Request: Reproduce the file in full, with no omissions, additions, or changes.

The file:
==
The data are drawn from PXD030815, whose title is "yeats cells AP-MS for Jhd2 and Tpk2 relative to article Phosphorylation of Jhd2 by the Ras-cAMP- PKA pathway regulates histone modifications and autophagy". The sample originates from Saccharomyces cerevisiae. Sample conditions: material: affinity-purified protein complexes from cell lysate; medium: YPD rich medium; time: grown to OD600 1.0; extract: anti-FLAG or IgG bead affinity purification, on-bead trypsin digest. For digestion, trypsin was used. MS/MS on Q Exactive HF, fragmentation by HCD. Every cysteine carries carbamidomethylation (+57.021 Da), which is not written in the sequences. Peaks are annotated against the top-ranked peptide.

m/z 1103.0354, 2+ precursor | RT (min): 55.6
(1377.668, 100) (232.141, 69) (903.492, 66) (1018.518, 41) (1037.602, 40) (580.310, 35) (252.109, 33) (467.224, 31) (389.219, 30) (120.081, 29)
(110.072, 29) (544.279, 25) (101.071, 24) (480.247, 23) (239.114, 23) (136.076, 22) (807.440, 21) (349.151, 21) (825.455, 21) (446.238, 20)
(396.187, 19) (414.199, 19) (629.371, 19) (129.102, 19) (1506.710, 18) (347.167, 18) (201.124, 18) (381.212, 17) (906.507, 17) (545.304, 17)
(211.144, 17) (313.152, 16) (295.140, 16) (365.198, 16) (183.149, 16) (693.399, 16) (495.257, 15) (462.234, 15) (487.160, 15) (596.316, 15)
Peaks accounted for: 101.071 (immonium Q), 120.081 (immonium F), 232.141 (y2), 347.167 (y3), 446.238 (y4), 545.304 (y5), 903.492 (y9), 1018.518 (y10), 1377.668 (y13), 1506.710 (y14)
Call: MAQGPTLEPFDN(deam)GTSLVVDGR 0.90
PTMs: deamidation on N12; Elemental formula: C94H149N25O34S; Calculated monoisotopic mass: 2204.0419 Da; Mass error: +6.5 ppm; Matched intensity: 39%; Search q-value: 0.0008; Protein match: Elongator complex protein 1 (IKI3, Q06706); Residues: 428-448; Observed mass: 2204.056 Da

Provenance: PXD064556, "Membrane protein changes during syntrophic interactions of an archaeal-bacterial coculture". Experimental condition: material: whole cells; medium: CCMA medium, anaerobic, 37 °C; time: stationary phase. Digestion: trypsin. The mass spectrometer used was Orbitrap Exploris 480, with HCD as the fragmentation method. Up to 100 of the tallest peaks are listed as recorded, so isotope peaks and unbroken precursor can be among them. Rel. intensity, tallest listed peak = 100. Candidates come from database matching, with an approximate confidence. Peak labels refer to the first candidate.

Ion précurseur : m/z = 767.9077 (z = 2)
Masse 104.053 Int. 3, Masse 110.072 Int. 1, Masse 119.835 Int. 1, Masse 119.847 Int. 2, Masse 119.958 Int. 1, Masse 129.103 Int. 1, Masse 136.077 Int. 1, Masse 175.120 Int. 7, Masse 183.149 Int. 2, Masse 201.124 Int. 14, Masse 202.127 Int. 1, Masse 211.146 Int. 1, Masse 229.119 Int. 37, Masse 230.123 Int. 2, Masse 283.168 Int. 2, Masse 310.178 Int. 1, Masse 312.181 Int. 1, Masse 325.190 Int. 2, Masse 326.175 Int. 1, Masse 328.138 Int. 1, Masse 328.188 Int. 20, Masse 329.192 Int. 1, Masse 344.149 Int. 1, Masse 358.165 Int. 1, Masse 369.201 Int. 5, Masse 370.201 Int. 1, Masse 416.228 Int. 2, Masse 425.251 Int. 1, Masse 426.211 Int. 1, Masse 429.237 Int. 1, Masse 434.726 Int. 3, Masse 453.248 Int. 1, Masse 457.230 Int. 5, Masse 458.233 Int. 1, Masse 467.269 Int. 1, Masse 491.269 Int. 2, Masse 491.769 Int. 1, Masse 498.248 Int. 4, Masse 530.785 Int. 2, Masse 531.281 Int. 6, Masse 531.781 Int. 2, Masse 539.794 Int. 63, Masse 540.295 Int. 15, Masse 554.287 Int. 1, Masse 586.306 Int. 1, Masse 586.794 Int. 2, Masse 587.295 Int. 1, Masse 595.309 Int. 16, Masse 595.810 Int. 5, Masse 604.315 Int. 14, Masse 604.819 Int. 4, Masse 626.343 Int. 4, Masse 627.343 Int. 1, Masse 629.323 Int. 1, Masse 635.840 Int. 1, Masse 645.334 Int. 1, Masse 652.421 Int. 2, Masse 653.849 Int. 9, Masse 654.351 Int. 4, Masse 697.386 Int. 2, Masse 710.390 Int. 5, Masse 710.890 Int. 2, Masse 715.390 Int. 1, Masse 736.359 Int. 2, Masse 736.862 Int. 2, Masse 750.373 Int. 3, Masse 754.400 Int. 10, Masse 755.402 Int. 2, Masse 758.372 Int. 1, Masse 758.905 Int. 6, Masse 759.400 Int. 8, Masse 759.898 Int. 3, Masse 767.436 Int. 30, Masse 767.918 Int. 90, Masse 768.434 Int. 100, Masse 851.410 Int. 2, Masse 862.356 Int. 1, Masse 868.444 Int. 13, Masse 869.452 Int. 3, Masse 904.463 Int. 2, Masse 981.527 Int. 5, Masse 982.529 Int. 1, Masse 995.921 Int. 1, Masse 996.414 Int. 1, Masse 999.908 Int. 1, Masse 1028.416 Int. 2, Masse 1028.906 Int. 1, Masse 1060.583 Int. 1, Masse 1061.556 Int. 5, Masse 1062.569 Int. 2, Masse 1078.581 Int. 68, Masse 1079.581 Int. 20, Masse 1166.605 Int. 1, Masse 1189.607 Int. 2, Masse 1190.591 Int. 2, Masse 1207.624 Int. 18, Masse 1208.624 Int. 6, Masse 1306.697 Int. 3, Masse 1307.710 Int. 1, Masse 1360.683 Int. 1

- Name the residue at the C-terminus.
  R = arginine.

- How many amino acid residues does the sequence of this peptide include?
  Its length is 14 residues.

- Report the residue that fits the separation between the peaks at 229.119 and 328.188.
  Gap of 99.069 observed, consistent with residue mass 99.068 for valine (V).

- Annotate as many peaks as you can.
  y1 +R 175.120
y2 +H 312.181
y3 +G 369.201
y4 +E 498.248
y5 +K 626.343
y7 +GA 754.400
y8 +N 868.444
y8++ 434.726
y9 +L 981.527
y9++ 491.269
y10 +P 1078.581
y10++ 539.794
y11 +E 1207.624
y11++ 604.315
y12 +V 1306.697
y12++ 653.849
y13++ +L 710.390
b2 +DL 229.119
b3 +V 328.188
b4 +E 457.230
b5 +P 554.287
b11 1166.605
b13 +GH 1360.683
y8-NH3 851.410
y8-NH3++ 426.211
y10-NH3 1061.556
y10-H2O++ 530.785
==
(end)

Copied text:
The data are drawn from PXD030815, whose title is "yeats cells AP-MS for Jhd2 and Tpk2 relative to article Phosphorylation of Jhd2 by the Ras-cAMP- PKA pathway regulates histone modifications and autophagy". The sample originates from Saccharomyces cerevisiae. Sample conditions: material: affinity-purified protein complexes from cell lysate; medium: YPD rich medium; time: grown to OD600 1.0; extract: anti-FLAG or IgG bead affinity purification, on-bead trypsin digest. For digestion, trypsin was used. MS/MS on Q Exactive HF, fragmentation by HCD. Every cysteine carries carbamidomethylation (+57.021 Da), which is not written in the sequences. Peaks are annotated against the top-ranked peptide.

m/z 1103.0354, 2+ precursor | RT (min): 55.6
(1377.668, 100) (232.141, 69) (903.492, 66) (1018.518, 41) (1037.602, 40) (580.310, 35) (252.109, 33) (467.224, 31) (389.219, 30) (120.081, 29)
(110.072, 29) (544.279, 25) (101.071, 24) (480.247, 23) (239.114, 23) (136.076, 22) (807.440, 21) (349.151, 21) (825.455, 21) (446.238, 20)
(396.187, 19) (414.199, 19) (629.371, 19) (129.102, 19) (1506.710, 18) (347.167, 18) (201.124, 18) (381.212, 17) (906.507, 17) (545.304, 17)
(211.144, 17) (313.152, 16) (295.140, 16) (365.198, 16) (183.149, 16) (693.399, 16) (495.257, 15) (462.234, 15) (487.160, 15) (596.316, 15)
Peaks accounted for: 101.071 (immonium Q), 120.081 (immonium F), 232.141 (y2), 347.167 (y3), 446.238 (y4), 545.304 (y5), 903.492 (y9), 1018.518 (y10), 1377.668 (y13), 1506.710 (y14)
Call: MAQGPTLEPFDN(deam)GTSLVVDGR 0.90
PTMs: deamidation on N12; Elemental formula: C94H149N25O34S; Calculated monoisotopic mass: 2204.0419 Da; Mass error: +6.5 ppm; Matched intensity: 39%; Search q-value: 0.0008; Protein match: Elongator complex protein 1 (IKI3, Q06706); Residues: 428-448; Observed mass: 2204.056 Da

Provenance: PXD064556, "Membrane protein changes during syntrophic interactions of an archaeal-bacterial coculture". Experimental condition: material: whole cells; medium: CCMA medium, anaerobic, 37 °C; time: stationary phase. Digestion: trypsin. The mass spectrometer used was Orbitrap Exploris 480, with HCD as the fragmentation method. Up to 100 of the tallest peaks are listed as recorded, so isotope peaks and unbroken precursor can be among them. Rel. intensity, tallest listed peak = 100. Candidates come from database matching, with an approximate confidence. Peak labels refer to the first candidate.

Ion précurseur : m/z = 767.9077 (z = 2)
Masse 104.053 Int. 3, Masse 110.072 Int. 1, Masse 119.835 Int. 1, Masse 119.847 Int. 2, Masse 119.958 Int. 1, Masse 129.103 Int. 1, Masse 136.077 Int. 1, Masse 175.120 Int. 7, Masse 183.149 Int. 2, Masse 201.124 Int. 14, Masse 202.127 Int. 1, Masse 211.146 Int. 1, Masse 229.119 Int. 37, Masse 230.123 Int. 2, Masse 283.168 Int. 2, Masse 310.178 Int. 1, Masse 312.181 Int. 1, Masse 325.190 Int. 2, Masse 326.175 Int. 1, Masse 328.138 Int. 1, Masse 328.188 Int. 20, Masse 329.192 Int. 1, Masse 344.149 Int. 1, Masse 358.165 Int. 1, Masse 369.201 Int. 5, Masse 370.201 Int. 1, Masse 416.228 Int. 2, Masse 425.251 Int. 1, Masse 426.211 Int. 1, Masse 429.237 Int. 1, Masse 434.726 Int. 3, Masse 453.248 Int. 1, Masse 457.230 Int. 5, Masse 458.233 Int. 1, Masse 467.269 Int. 1, Masse 491.269 Int. 2, Masse 491.769 Int. 1, Masse 498.248 Int. 4, Masse 530.785 Int. 2, Masse 531.281 Int. 6, Masse 531.781 Int. 2, Masse 539.794 Int. 63, Masse 540.295 Int. 15, Masse 554.287 Int. 1, Masse 586.306 Int. 1, Masse 586.794 Int. 2, Masse 587.295 Int. 1, Masse 595.309 Int. 16, Masse 595.810 Int. 5, Masse 604.315 Int. 14, Masse 604.819 Int. 4, Masse 626.343 Int. 4, Masse 627.343 Int. 1, Masse 629.323 Int. 1, Masse 635.840 Int. 1, Masse 645.334 Int. 1, Masse 652.421 Int. 2, Masse 653.849 Int. 9, Masse 654.351 Int. 4, Masse 697.386 Int. 2, Masse 710.390 Int. 5, Masse 710.890 Int. 2, Masse 715.390 Int. 1, Masse 736.359 Int. 2, Masse 736.862 Int. 2, Masse 750.373 Int. 3, Masse 754.400 Int. 10, Masse 755.402 Int. 2, Masse 758.372 Int. 1, Masse 758.905 Int. 6, Masse 759.400 Int. 8, Masse 759.898 Int. 3, Masse 767.436 Int. 30, Masse 767.918 Int. 90, Masse 768.434 Int. 100, Masse 851.410 Int. 2, Masse 862.356 Int. 1, Masse 868.444 Int. 13, Masse 869.452 Int. 3, Masse 904.463 Int. 2, Masse 981.527 Int. 5, Masse 982.529 Int. 1, Masse 995.921 Int. 1, Masse 996.414 Int. 1, Masse 999.908 Int. 1, Masse 1028.416 Int. 2, Masse 1028.906 Int. 1, Masse 1060.583 Int. 1, Masse 1061.556 Int. 5, Masse 1062.569 Int. 2, Masse 1078.581 Int. 68, Masse 1079.581 Int. 20, Masse 1166.605 Int. 1, Masse 1189.607 Int. 2, Masse 1190.591 Int. 2, Masse 1207.624 Int. 18, Masse 1208.624 Int. 6, Masse 1306.697 Int. 3, Masse 1307.710 Int. 1, Masse 1360.683 Int. 1

- Name the residue at the C-terminus.
  R = arginine.

- How many amino acid residues does the sequence of this peptide include?
  Its length is 14 residues.

- Report the residue that fits the separation between the peaks at 229.119 and 328.188.
  Gap of 99.069 observed, consistent with residue mass 99.068 for valine (V).

- Annotate as many peaks as you can.
  y1 +R 175.120
y2 +H 312.181
y3 +G 369.201
y4 +E 498.248
y5 +K 626.343
y7 +GA 754.400
y8 +N 868.444
y8++ 434.726
y9 +L 981.527
y9++ 491.269
y10 +P 1078.581
y10++ 539.794
y11 +E 1207.624
y11++ 604.315
y12 +V 1306.697
y12++ 653.849
y13++ +L 710.390
b2 +DL 229.119
b3 +V 328.188
b4 +E 457.230
b5 +P 554.287
b11 1166.605
b13 +GH 1360.683
y8-NH3 851.410
y8-NH3++ 426.211
y10-NH3 1061.556
y10-H2O++ 530.785